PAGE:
Fantasy Author Patrick Rothfuss shares the spoils of success
By Austin Bailey, World Ark senior editor
Photos by Russell Powell
Fantasy author Patrick Rothfuss’ insatiable fans know he’s a brilliant writer.
“He’s a frigging fantasy wizard—GE-NI-OUS!!!!” wrote one fan on Goodreads, a social media site. George R. R. Martin, author of A Game of Thrones, wrote in a review that “[Rothfuss’ The Wise Man’s Fear] was worth the wait. I gulped it down in a day, staying up almost to dawn reading, and I am already itching for the next one. He’s bloody good, this Rothfuss guy.”
But his goat-milking skills are less widely known.
He put those farming skills to use recently when he came to the Heifer Ranch in Perryville, Ark., with a handful of co-workers and fans to learn more about the organization to which he and his readers have donated nearly $2 million. He maintains his dedication to Heifer even as he crafts The Doors of Stone, the much-awaited third and final installment of the Kingkiller Chronicle, and tends to his beloved 3-year-old son. Rothfuss also runs Worldbuilders, the nonprofit he formed to help raise and distribute funds.
Rothfuss became a philanthropist shortly after he published his first book and, armed with a robust checking account for the first time ever, made the epic miscalculation of offering to match a month’s worth of his fans’ donations to Heifer. “Heifer helps people become self-reliant. As someone who has just recently become self-reliant, I know what a nice feeling that is,” he pitched in a blog post.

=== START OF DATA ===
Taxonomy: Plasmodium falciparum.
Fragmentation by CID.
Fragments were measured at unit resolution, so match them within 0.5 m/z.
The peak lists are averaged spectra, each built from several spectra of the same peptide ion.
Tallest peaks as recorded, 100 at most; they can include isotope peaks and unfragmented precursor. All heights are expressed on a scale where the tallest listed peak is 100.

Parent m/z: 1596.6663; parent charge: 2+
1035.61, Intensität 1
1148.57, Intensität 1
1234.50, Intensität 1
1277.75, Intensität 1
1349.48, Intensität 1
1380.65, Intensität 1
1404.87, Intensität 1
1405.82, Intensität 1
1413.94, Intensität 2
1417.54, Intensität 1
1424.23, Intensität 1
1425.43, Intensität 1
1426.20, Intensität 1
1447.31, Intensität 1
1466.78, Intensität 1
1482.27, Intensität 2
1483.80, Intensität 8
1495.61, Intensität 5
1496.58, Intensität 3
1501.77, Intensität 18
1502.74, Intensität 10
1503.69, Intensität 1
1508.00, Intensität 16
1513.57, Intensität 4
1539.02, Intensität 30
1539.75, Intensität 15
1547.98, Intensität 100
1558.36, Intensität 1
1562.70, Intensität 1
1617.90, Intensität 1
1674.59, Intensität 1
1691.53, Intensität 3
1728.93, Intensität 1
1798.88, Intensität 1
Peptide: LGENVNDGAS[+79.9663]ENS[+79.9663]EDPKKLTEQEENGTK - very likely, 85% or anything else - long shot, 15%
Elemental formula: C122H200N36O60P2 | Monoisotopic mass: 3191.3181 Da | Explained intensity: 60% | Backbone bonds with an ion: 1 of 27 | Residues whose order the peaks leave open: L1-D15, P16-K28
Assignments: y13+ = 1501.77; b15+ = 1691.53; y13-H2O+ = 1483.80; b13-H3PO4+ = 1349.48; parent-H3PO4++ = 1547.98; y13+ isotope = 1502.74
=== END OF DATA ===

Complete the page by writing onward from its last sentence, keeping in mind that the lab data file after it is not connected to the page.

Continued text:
Rothfuss was surprised, concerned, then ultimately delighted when his community of fans flooded him with $55,000, forcing him to drain his bank account to meet his promise. It wasn’t as devastating as you might guess.
“I’d been poor before, but I’d never been poor for a good reason,” he said.
Giving became a habit, and an expensive one. Raising money, finding sponsors, sending out signed manuscripts and other prizes to donors, opening an online store from which all proceeds would go to charity: All of this takes time and money. Rothfuss had to launch a nonprofit and hire a staff to get it all done.
“I could have built a castle with the money I put into Heifer and Worldbuilders, but you know, what am I going to do with a castle?” he said.
Um, yodel from the parapets? Threaten the neighbors with catapults? Host lively medieval-style feasts? But never mind that, we’re happy to invest the money in Heifer families worldwide working hard to build their own dreams of success.
We’re also happy to have Rothfuss as a “geek glitterati” ambassador for Heifer’s work. For a writer who dwells in a fantasy world colored by dark threats and epic struggles, Rothfuss is a super upbeat guy. He said Heifer’s approach of helping small-scale farmers achieve their goals resonated with him because of its focus on what is possible, rather than what is wrong.
A burly, bearded self-proclaimed feminist, the author said he’s particularly dedicated to supporting the women Heifer works with around the world.
“Women do two-thirds of the world’s work and make 10 percent of the world’s wages,” he said. “You don’t need an advanced maths degree to figure out that that is a crap statistic.”
He also likes Heifer’s Cornerstone of Passing on the Gift, which obligates every person who receives an animal or other gift from Heifer to pass on a similar gift to others in need. It’s a practice he describes in a way only a bestselling fantasy author could. Your gift, he said, “explodes endlessly into the future.”
Rothfuss will certainly be setting off plenty more of these endless explosions. Worldbuilders is cranking away, with multiple fundraisers planned and lots of new projects, including the sale of a Heifer-themed 2014 calendar.
Find out more about Rothfuss’ work with Heifer on his blog, patrickrothfuss.com, and at Worldbuilders.org.